The GICAA, which celebrated its one-year anniversary at the end of January, has grown to more than 75 schools. Cherokee Christian was one of the first schools to join a year ago.
The GICAA divides participating schools into one of three divisions based on where their athletes attend school. Division I features brick-and-mortar schools that do not draw athletes from outside their school. Division II schools are allowed to draw half of their athletes from outside of the school boundaries, or from home-school programs. Those in Division III are allowed to draw an unlimited number of athletes from outside and include teams composed entirely of home-schooled students.
“We are trying to find a home for the athlete who is not a part of the public-school system,” said Todd Hannon, president and founder of the GICAA. “We’re trying to do it because we think the needs for the private and faith-based schools are different than the public schools.”
Hannon said the GICAA prides itself on providing solid competition within the rules of fair play and sportsmanship.
That’s where Dale Crowell, recently named the first athletic director at Cherokee Christian, said his school comes into play.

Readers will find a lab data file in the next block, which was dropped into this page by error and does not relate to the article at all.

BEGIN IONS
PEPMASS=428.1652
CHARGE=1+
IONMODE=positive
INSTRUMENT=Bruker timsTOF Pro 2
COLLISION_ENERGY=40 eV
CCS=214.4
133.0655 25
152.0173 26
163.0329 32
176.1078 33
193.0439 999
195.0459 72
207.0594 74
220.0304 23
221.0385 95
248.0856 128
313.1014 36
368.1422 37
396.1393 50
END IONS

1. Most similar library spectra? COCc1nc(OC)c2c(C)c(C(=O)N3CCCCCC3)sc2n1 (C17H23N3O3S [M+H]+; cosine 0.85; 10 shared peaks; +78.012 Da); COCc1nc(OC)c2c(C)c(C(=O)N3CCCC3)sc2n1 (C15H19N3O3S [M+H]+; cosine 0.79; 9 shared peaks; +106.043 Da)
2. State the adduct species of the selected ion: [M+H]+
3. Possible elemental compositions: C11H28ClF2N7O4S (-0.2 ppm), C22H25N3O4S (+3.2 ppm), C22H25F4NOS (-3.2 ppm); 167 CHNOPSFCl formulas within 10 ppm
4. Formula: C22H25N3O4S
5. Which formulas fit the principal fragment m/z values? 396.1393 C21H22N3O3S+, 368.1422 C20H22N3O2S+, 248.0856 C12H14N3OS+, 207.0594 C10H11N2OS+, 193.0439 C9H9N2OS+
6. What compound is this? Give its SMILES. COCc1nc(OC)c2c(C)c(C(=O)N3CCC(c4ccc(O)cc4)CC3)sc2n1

Previously, the Knights’ six varsity programs — basketball, cross country, golf, soccer, swimming and volleyball — competed independently. The last time Cherokee Christian was in a league, it was a part of Atlanta Conference of Christian Educators, which was folded into the GICAA upon the newer association’s founding.
“We played (in the GICAA) this year and it is very well-run,” Crowell said. “It’s been great.”
Cherokee Christian’s region — a part of Division II AA — spreads from Rome to Powder Springs and Smyrna and west toward Carrollton. The AA refers to the size of the school, putting the Knights in the larger of the two classifications.
“It can vary by the year, depending on how many new schools come in, until it levels off with the number of schools,” Crowell said. “This was the first year, so we had to travel a little further than we wanted to for one game, but, by and large, it isn’t too bad.”
In the future, the GICAA hopes to sponsor literary competitions such as one-act plays, drama and debate — like the larger Georgia High School Association does — as well as robotics and mathematics competitions. Organizers are also working to add a middle-school league.